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12/29/89 Edith Matthews, Guardian v. Jay Dorn

December 29, 1989

SWAIM MATTHEWS, A DISABLED PERSON, PLAINTIFF-APPELLANT

v.

JAY DORN, DEFENDANT-APPELLEE



APPELLATE COURT OF ILLINOIS, FIRST DISTRICT, FIFTH DIVISION

EDITH MATTHEWS, Guardian of the Estate and Person of Inez

549 N.E.2d 892, 192 Ill. App. 3d 1051, 140 Ill. Dec. 241 1989.IL.2053

Appeal from the Circuit Court of Cook County; the Hon. Anthony J. Scotillo, Judge, presiding.

APPELLATE Judges:

JUSTICE COCCIA delivered the opinion of the court. MURRAY, P.J., and LORENZ, J., concur.

DECISION OF THE COURT DELIVERED BY THE HONORABLE JUDGE COCCIA

Plaintiff, guardian Edith Matthews, brought this action to declare a constructive trust for the benefit of Inez Swaim Matthews, a disabled person. At the close of plaintiff's case the court granted defendant Jay Dorn's motion for a directed finding. On appeal plaintiff claims that the court erred in failing to impose a constructive trust.

The first witness at trial was Cynthia Farenga, who was appointed guardian ad litem of the estate of Inez Matthews in January 1986. She first saw Inez at Northwestern Community Hospital in Arlington Heights, where Inez had been hospitalized for hip pain. At that time Inez knew her own and her late husband's names and her date of birth, but she could not recall anyone else's name. She remembered selling her home, but recalled none of the terms of sale except that she told Farenga that defendant "moved in and took over." At the Conclusion of her interview Farenga determined that Inez needed a guardian.

Defendant was called as an adverse witness and testified that he was introduced to Inez by his father in 1979, and that he moved into Inez's home at 6250 Gaynelle Road in Tinley Park, Illinois, as a tenant. He offered to pay rent, but Inez refused and requested that he perform chores and household repairs for her instead. Inez had a slight limp at the time and used a cane. Defendant testified that Inez seemed "fine mentally" to him. She continued to drive her 1976 station wagon and did her own shopping, but he went to the store for her on a weekly basis. Defendant testified that by 1984 she was not driving as much and at some point stopped driving, that he then bought her automobile for $2,000 in cash, had the title transferred, and then did all the shopping.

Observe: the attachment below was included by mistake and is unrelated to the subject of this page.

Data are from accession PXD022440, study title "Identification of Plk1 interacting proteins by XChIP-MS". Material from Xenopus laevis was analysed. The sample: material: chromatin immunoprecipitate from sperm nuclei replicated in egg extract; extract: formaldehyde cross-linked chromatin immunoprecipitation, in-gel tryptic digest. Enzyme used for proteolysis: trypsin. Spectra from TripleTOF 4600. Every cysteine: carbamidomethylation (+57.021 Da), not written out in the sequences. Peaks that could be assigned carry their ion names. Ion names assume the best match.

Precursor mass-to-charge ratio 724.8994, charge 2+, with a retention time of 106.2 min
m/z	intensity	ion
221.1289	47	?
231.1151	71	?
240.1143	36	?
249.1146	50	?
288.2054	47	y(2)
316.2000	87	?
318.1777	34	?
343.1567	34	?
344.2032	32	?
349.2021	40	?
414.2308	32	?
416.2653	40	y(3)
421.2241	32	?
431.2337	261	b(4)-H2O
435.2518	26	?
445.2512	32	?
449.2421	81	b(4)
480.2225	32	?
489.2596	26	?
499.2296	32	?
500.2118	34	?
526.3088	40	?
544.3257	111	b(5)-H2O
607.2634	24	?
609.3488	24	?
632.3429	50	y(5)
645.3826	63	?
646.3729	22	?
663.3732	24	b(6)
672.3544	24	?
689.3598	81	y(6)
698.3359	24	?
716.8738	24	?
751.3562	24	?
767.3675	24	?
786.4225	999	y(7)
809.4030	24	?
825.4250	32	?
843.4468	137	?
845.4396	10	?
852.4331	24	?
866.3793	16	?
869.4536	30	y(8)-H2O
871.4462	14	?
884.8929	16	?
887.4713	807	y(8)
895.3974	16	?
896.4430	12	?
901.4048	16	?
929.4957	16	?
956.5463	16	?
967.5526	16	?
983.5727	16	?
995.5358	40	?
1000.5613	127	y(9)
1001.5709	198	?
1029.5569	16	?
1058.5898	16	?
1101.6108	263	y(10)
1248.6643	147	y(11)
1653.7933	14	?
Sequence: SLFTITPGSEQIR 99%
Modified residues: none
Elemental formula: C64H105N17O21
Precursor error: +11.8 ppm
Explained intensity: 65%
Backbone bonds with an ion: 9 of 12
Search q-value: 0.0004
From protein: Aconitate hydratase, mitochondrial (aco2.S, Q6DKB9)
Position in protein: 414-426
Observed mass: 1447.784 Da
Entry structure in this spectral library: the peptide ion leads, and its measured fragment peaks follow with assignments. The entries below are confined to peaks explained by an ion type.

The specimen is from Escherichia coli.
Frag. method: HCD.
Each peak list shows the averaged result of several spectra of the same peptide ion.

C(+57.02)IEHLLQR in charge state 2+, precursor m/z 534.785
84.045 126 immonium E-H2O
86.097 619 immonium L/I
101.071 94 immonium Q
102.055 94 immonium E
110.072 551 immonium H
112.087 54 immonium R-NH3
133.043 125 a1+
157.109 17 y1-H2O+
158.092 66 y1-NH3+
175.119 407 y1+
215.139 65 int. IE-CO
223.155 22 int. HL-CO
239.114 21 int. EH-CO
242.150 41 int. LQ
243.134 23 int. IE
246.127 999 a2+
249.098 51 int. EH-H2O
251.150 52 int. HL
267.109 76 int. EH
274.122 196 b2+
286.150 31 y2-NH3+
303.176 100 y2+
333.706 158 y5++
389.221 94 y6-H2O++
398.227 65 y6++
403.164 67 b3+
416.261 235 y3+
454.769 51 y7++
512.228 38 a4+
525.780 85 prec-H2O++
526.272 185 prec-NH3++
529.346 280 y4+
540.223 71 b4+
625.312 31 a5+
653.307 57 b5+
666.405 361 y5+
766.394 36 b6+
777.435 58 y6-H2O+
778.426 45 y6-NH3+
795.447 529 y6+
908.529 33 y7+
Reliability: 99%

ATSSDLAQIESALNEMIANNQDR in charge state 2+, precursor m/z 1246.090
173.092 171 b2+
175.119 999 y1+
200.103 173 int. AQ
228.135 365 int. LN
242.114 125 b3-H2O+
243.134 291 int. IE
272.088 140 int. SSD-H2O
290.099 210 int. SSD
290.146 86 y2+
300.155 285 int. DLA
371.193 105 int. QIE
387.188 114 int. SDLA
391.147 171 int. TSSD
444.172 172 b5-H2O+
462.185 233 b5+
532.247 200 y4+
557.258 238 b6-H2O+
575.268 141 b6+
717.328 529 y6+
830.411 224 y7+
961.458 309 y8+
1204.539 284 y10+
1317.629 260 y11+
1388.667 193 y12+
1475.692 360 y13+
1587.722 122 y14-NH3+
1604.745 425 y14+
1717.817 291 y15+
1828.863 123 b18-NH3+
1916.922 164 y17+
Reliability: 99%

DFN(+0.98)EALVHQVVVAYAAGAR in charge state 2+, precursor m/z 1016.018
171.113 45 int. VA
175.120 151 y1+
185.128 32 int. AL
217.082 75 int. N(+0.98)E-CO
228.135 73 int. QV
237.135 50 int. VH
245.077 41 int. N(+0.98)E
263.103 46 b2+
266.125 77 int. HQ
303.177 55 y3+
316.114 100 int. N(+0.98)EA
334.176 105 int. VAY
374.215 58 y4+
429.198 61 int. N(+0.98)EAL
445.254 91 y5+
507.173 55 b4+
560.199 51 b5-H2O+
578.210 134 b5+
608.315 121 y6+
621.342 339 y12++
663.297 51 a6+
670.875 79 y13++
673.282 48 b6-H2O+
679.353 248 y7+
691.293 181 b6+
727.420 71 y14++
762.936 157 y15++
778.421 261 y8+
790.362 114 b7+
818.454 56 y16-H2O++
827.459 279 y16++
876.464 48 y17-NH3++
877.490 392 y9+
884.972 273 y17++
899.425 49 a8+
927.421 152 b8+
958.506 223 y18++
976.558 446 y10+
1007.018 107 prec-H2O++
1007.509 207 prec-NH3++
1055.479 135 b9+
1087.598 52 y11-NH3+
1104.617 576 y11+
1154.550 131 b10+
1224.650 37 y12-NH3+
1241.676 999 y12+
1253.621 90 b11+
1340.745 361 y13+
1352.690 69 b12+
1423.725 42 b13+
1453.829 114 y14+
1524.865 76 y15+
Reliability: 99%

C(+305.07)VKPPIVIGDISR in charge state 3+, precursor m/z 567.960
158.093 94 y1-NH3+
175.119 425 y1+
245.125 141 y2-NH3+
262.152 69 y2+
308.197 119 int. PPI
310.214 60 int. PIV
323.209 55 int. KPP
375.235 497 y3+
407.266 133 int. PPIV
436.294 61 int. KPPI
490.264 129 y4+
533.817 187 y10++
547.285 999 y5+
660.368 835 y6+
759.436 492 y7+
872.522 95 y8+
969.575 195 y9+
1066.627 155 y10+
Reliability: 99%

Defendant further testified that Inez's sister-in-law Edith visited her approximately three times per year. Defendant and Inez discussed his purchase of her home in 1984. Inez told defendant that she had helped Edith previously and wanted defendant to have the house. After she mentioned it several times, defendant contacted attorney James Ebersohl in 1984. In the summer of 1985, because Inez had been insistent, he obtained a form contract and filled it out. He gave the contract to Ebersohl and went to the Tinley Park Bank to apply for a loan. After the bank advised him that Inez should be represented by counsel, he contacted attorney Richard Wojnarowski and asked him to call Inez. Wojnarowski came to the house and spent time with Inez before drafting an agreement between her and defendant. Wojnarowski came again with defendant's attorney on the day of closing. During this period Inez continued to experience pain in her hip and used a cane but not a walker.

On cross-examination defendant testified that he filled out checks for Inez in 1984 and 1985 but she never signed them in blank. Defendant admitted that two checks for utilities and hardware were prepared by him and signed by Inez after title to the house had been transferred to him. Defendant could not explain a check dated January 1, 1986, nor did he know where the bank statements were for November and December 1985 and January 1986. Inez left the house in December 1985.

Edith Matthews testified that she had been appointed Inez's guardian following Inez's hospitalization. She first met defendant after he moved into Inez's home a year after her brother, Inez's husband, died. According to Edith, Inez had fallen at work before she had retired and suffered thereafter from hip pain. Inez had relied completely on Edith's brother while he lived, but Edith helped her obtain a driver's license after his death. During the next few years it became harder for Inez to get around, and she used a walker outdoors. Edith regularly telephoned Inez several times a week and visited her twice a month. Often Edith would come and stay or bring Inez back to Edith's home in Buffalo Grove for a visit. After defendant moved in, Inez relied mainly on defendant and stayed home and watched television. When Edith visited Inez, defendant was usually not present, but the house was neat.

Edith testified that Inez's mental condition deteriorated in 1985 and that Inez only recalled people who were close to her. In the spring of 1985 the house was put into a land trust to which Edith and defendant were beneficiaries in the event of Inez's death, but Inez had complete control over the house. In the autumn of 1985 Edith asked Inez if she knew she had "signed the house over." Edith also testified that she had to rewrite a check completely at that time because Inez could not do it.

Edith further testified that Inez's condition had continued to deteriorate during the last year and that Inez had been on public aid for two years. Edith testified that she did not believe ...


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